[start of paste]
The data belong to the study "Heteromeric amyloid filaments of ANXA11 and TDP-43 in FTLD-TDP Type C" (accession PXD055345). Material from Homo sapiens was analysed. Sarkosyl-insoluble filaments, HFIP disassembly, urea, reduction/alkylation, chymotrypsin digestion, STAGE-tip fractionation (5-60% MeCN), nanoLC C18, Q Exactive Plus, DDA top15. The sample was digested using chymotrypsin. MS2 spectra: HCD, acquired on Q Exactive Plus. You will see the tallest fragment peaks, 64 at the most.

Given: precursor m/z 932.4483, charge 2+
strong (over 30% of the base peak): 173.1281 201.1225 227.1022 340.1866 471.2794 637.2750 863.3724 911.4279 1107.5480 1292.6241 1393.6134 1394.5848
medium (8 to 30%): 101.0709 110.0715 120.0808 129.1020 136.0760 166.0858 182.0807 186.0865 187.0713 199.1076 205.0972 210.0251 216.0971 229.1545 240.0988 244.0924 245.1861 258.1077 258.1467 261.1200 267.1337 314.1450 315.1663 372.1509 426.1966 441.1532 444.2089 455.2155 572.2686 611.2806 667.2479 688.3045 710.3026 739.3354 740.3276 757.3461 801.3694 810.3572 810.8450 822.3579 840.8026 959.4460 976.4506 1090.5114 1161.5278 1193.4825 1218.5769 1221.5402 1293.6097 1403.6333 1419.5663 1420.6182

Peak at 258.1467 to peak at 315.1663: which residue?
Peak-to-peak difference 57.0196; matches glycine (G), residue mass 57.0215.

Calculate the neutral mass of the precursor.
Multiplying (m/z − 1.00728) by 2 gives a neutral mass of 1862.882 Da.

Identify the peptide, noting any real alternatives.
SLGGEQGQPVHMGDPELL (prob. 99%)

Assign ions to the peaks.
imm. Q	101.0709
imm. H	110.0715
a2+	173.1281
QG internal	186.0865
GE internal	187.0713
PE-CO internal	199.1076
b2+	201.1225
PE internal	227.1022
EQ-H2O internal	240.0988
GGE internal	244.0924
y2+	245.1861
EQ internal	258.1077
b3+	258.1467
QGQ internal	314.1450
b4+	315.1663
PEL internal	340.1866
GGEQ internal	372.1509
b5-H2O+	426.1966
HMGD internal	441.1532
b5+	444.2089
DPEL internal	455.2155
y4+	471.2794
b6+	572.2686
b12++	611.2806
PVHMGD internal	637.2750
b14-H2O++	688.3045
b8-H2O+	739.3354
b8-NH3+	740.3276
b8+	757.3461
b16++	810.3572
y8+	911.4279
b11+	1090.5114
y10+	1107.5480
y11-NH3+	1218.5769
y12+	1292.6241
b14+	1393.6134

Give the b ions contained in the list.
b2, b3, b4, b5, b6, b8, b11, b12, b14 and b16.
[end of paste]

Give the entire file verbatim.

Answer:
The data belong to the study "Heteromeric amyloid filaments of ANXA11 and TDP-43 in FTLD-TDP Type C" (accession PXD055345). Material from Homo sapiens was analysed. Sarkosyl-insoluble filaments, HFIP disassembly, urea, reduction/alkylation, chymotrypsin digestion, STAGE-tip fractionation (5-60% MeCN), nanoLC C18, Q Exactive Plus, DDA top15. The sample was digested using chymotrypsin. MS2 spectra: HCD, acquired on Q Exactive Plus. You will see the tallest fragment peaks, 64 at the most.

Given: precursor m/z 932.4483, charge 2+
strong (over 30% of the base peak): 173.1281 201.1225 227.1022 340.1866 471.2794 637.2750 863.3724 911.4279 1107.5480 1292.6241 1393.6134 1394.5848
medium (8 to 30%): 101.0709 110.0715 120.0808 129.1020 136.0760 166.0858 182.0807 186.0865 187.0713 199.1076 205.0972 210.0251 216.0971 229.1545 240.0988 244.0924 245.1861 258.1077 258.1467 261.1200 267.1337 314.1450 315.1663 372.1509 426.1966 441.1532 444.2089 455.2155 572.2686 611.2806 667.2479 688.3045 710.3026 739.3354 740.3276 757.3461 801.3694 810.3572 810.8450 822.3579 840.8026 959.4460 976.4506 1090.5114 1161.5278 1193.4825 1218.5769 1221.5402 1293.6097 1403.6333 1419.5663 1420.6182

Peak at 258.1467 to peak at 315.1663: which residue?
Peak-to-peak difference 57.0196; matches glycine (G), residue mass 57.0215.

Calculate the neutral mass of the precursor.
Multiplying (m/z − 1.00728) by 2 gives a neutral mass of 1862.882 Da.

Identify the peptide, noting any real alternatives.
SLGGEQGQPVHMGDPELL (prob. 99%)

Assign ions to the peaks.
imm. Q	101.0709
imm. H	110.0715
a2+	173.1281
QG internal	186.0865
GE internal	187.0713
PE-CO internal	199.1076
b2+	201.1225
PE internal	227.1022
EQ-H2O internal	240.0988
GGE internal	244.0924
y2+	245.1861
EQ internal	258.1077
b3+	258.1467
QGQ internal	314.1450
b4+	315.1663
PEL internal	340.1866
GGEQ internal	372.1509
b5-H2O+	426.1966
HMGD internal	441.1532
b5+	444.2089
DPEL internal	455.2155
y4+	471.2794
b6+	572.2686
b12++	611.2806
PVHMGD internal	637.2750
b14-H2O++	688.3045
b8-H2O+	739.3354
b8-NH3+	740.3276
b8+	757.3461
b16++	810.3572
y8+	911.4279
b11+	1090.5114
y10+	1107.5480
y11-NH3+	1218.5769
y12+	1292.6241
b14+	1393.6134

Give the b ions contained in the list.
b2, b3, b4, b5, b6, b8, b11, b12, b14 and b16.